In the early years of World War II, he was interned on the Isle of Man and in Canada as a friendly enemy alien. Other internees included Thomas Gold and Max Perutz. Bondi and Gold had been released by the end of 1941, and worked with Fred Hoyle on radar at the Admiralty Signals Establishment. He became a British subject in 1946.


Bondi lectured in mathematics at the University of Cambridge from 1945 to 1954. He was a fellow of Trinity 1943-9 and 1952-4

In 1948, Bondi, Hoyle and Gold formulated the Steady State theory, which holds that the universe is constantly expanding but matter is constantly created to form new stars and galaxies to maintain a constant average density. Steady State theory was eclipsed by the rival Big Bang theory with the discovery of the cosmic microwave background (CMB).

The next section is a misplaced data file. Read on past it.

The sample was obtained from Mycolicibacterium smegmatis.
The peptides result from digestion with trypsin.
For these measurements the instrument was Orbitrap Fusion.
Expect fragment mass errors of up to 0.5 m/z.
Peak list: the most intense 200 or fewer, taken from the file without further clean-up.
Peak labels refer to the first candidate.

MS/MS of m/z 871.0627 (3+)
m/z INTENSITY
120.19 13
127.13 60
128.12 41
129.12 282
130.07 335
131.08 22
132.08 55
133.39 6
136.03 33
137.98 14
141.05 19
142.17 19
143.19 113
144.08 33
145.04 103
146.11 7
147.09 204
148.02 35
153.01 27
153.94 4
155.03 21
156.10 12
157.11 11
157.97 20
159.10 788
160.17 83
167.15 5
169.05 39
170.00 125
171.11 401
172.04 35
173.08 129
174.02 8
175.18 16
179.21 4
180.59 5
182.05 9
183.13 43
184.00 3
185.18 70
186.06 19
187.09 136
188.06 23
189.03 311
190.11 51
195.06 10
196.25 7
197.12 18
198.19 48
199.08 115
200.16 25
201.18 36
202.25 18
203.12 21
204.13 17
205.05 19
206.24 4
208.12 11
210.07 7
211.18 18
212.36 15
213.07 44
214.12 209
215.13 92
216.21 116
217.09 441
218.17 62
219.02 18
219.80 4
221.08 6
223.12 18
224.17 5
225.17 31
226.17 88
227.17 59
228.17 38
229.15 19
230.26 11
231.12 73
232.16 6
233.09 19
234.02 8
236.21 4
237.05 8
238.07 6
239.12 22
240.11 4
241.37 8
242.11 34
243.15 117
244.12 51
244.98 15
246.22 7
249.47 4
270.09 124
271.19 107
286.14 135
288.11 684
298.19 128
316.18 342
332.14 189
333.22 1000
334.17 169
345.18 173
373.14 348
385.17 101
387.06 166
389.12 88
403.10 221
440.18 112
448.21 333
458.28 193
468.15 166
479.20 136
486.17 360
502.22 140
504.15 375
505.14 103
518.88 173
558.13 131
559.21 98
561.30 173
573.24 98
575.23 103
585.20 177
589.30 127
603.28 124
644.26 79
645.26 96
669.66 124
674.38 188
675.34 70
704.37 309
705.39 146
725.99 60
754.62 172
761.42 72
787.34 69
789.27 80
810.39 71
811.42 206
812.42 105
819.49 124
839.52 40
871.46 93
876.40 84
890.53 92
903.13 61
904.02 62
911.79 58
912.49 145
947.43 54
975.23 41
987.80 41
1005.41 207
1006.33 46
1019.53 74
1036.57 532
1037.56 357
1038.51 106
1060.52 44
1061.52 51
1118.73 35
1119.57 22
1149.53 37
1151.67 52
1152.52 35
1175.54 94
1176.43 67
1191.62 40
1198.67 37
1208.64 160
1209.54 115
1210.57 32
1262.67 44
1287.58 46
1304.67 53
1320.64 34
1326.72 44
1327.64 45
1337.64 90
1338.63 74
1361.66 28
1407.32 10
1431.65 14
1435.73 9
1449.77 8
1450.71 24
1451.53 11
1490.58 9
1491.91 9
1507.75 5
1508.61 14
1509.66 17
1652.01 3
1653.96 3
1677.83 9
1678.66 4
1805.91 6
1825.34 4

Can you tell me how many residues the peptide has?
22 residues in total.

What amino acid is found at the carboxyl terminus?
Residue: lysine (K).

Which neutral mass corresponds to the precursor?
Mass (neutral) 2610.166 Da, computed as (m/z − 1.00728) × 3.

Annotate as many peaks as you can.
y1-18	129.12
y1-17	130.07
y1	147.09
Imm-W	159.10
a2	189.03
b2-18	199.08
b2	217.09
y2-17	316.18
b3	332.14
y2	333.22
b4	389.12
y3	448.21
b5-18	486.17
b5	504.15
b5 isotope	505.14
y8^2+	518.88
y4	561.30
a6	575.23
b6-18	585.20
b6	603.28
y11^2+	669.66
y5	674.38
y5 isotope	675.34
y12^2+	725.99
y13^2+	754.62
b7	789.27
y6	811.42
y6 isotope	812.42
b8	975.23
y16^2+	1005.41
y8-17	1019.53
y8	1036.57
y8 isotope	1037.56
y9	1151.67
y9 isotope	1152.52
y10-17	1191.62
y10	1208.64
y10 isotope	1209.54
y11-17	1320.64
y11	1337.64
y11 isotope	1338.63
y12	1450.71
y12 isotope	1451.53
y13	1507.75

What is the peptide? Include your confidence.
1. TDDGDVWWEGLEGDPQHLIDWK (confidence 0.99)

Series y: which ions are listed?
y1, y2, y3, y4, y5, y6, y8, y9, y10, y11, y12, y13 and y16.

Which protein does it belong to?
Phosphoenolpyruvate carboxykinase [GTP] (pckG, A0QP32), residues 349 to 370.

Bondi was one of the first to correctly appreciate the nature of gravitational radiation, introducing Bondi radiation coordinates, the Bondi k-calculus, the notions of Bondi mass and Bondi news, and writing review articles. He popularized the sticky bead argument which was said to be originally due, anonymously, to Richard Feynman, for the claim that physically meaningful gravitational radiation is indeed predicted by general relativity, an assertion which was controversial up until about 1955. A 1947 paper revived interest in the Lemaître–Tolman metric,[6] an inhomogeneous, spherically symmetric dust solution (often called the LTB or Lemaître–Tolman–Bondi metric). Bondi also contributed to the theory of accretion of matter from a cloud of gas onto a star or a black hole, working with Raymond Lyttleton and giving his name to "Bondi accretion" and the "Bondi radius".